Ideas for diagnosing ignition problems

Discussion in '40- & 55-Series Tech' started by antidamage, Dec 13, 2013.

  1. antidamage

    antidamage

    Messages:
    93
    Location:
    Auckland, NZ
    So I've been having some ignition problems. My 40 was running a bit rough and rather than just replacing the stock parts with more stock parts, I sprung for an Accuspark electronic ignition upgrade.

    The first thing I discovered is that the ballast had been removed at some point in the past, which was probably why everything was wearing out much faster than expected.

    So I replaced the distributor internals with the Accuspark ignitor, got a new rotor and cap and replaced the ignition coil and spark plugs with some with a bigger gap. I ran a new switched ignition wire to the ignition coil because the old one had a fair amount of resistance in it.

    After doing all this, no spark. The guy who sold it to me took a look and said everything looks fine.

    So I took it back to stock, no spark.

    I've tested the following:

    • Putting a multimeter from the positive terminal on the ignition coil to the battery earth with the ignition switched on I'm getting around 12v.
    • Putting it across the negative terminal and the battery earth I'm getting about 1v.
    • Pulling a sparkplug out and resting it on the negative battery terminal while it's still plugged in gives no spark.

    Fairly sure the ignition leads are OK. Should I also be disconnecting the condenser? I've tried it both with and without it.

    What else can I test? The thing hasn't run in about two months and I'm starting to get antsy to drive something. The last time I took it to a sparkie I got charged $900 to replace the battery so I'm really keen to avoid going back.
    Last edited: Dec 13, 2013
  2. DougAustinTx

    DougAustinTx

    Messages:
    553
    Location:
    Austin TX
    I have no knowledge about Accusparks, but ignitions are really simple. Your ignition switch provides 12v to the positive on the coil (or 9 volts if you go through a ballast resistor) when the key is on. All the rest is simply connecting and disconnecting the negative terminal of the ignition coil to ground at the right times. You probably have a reluctor wheel in the dizzy that spins on the shaft, right? The reluctor has 6 small magnetic fins that need to be within about .010 from the pickup coil in the dizzy. The pickup coil opens and closes the circuit to ground at just the right time to fire the plugs. The ignition coil actually fires when the connection to ground is BROKEN. There are many threads on here that get into diagnosing the lack of spark.
  3. antidamage

    antidamage

    Messages:
    93
    Location:
    Auckland, NZ
    Thanks for the reply, I didn't know it fired when ground breaks. I can try and make a spark manually without any distributor components.

    Well, I'm out of ideas as to what might be wrong. I might go pick up a new set of HT leads today and see if that helps. They tested fine but I've got nothing else that hasn't been replaced.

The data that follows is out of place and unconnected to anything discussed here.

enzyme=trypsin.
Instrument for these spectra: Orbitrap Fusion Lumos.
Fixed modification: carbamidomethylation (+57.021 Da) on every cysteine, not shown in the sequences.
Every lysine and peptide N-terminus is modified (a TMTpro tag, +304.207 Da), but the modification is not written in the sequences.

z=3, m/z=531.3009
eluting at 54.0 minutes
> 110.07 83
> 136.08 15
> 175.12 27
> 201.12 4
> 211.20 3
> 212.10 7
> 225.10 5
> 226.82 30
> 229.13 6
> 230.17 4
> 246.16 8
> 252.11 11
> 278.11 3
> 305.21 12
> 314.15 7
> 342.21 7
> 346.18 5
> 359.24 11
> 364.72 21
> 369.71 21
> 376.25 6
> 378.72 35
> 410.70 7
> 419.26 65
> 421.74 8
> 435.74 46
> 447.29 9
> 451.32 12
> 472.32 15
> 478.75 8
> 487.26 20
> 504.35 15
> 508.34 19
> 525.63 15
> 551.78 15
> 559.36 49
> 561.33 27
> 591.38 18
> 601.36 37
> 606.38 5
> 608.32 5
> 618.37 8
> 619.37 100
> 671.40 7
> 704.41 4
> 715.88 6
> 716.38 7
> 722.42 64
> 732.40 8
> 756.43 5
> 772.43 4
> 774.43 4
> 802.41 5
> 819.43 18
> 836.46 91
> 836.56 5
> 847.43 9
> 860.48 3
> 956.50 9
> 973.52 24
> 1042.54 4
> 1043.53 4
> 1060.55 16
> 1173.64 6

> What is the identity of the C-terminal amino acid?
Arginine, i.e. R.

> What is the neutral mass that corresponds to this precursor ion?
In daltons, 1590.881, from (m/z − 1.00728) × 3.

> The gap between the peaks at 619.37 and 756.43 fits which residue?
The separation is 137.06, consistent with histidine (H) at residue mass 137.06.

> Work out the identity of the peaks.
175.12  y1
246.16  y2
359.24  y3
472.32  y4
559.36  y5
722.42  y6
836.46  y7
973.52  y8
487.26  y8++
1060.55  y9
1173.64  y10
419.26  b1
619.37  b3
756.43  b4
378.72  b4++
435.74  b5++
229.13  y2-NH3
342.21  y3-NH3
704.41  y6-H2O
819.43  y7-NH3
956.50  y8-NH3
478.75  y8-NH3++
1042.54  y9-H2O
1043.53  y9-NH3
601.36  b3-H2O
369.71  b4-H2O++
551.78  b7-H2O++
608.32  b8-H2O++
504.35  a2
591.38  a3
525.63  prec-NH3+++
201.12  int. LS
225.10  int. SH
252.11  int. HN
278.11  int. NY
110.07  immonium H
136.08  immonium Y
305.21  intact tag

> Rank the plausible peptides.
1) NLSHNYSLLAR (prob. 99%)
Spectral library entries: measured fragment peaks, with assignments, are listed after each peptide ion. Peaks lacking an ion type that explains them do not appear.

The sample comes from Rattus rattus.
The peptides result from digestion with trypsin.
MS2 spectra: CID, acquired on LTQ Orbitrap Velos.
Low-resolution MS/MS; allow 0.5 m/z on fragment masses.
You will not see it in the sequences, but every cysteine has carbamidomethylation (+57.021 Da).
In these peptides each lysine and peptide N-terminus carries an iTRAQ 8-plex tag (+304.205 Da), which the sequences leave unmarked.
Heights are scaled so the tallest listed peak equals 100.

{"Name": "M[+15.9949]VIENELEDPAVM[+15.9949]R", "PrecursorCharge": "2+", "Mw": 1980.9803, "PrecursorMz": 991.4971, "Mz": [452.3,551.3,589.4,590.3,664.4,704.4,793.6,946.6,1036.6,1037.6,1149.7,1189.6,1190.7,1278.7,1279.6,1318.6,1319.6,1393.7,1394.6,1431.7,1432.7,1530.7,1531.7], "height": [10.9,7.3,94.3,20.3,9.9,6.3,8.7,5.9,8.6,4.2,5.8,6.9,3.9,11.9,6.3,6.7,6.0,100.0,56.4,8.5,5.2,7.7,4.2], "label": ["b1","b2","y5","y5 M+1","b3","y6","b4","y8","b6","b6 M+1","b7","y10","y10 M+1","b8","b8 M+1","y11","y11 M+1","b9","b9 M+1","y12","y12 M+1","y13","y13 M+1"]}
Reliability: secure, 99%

4. DougAustinTx

    DougAustinTx

    Messages:
    553
    Location:
    Austin TX
    You only need the high tension wire that goes from the coil to the dizzy to do the testing. Ohm it with a meter and see if it has 3000 ohms or less (the less the better). Plug one end into the coil HT terminal and get the other end's metal clip within a quarter inch or so of the neg. battery terminal. The ignition on my '76 and my '79 is stock and will jump about an inch to ground. No sense buying cables if that's not the problem. If your pickup coil in the dizzy isn't adjusted properly, or it's bad, you will never get a spark. You can eliminate the whole dizzy issue by just running a wire from the coil neg. terminal and brushing it against the neg battery terminal, also you need 12v to the coil when testing.
  5. Gumby

    Gumby Supamod Staff Member s-Moderator

    Messages:
    11,105
    Location:
    Knee deep in hookers and gin
    1v from the battery terminal to the engine is a little high. It should be less than .5 under load. Check your chassis ground too. I doubt that's your problem, but since you noticed it I thought I'd mention it.

    Accuspark is a good system, but they do go bad, especially when hooked up wrong. Is yours new or used? Do you have the part that goes around the cam in the dizzy?

    12v to both the red wire on the accuspark and + side of the coil and straight to the - side of the coil with the black wire from the accuspark.

    It's possible the coil is cooked too.
  6. antidamage

    antidamage

    Messages:
    93
    Location:
    Auckland, NZ
    The accuspark kit is new. I'm 99% positive that it's fine, hasn't been hooked up the wrong way, etc. The guy who sold it to me came out and checked it as I needed him to bring out a slightly bigger magnet ring for the cam.

    I've got two brand new coils here, both test fine for resistance between the HT plug and the side pos and neg.

    Where's the chassis ground normally? That could well be it.

    If I've got this right, I need to put the HT lead from the coil near to the battery, get some juice going through it then disconnect the negative terminal from the coil to get it to fire. Is that right? Or was that the negative disconnecting from the dizzy that causes IT to fire? I've tried the first step already and get nothing.
  7. antidamage

    antidamage

    Messages:
    93
    Location:
    Auckland, NZ
    The HT cable has just over 300ohms resistance. I checked negative to the battery negative and it's more like .08 volts, not 1. I overgeneralised. ;)

    Then I did something I normally wouldn't. I couldn't get a spark to the neg terminal so I put the multimeter right in there set to 600v and the ht lead is only putting out 12v when it's just sitting there with they key on. Same for the other coil. Does that mean they're both blown

    When I check the coils, the accuspark (internal ballast) is 8k ohms and the c80r (no ballast) is 15.8k.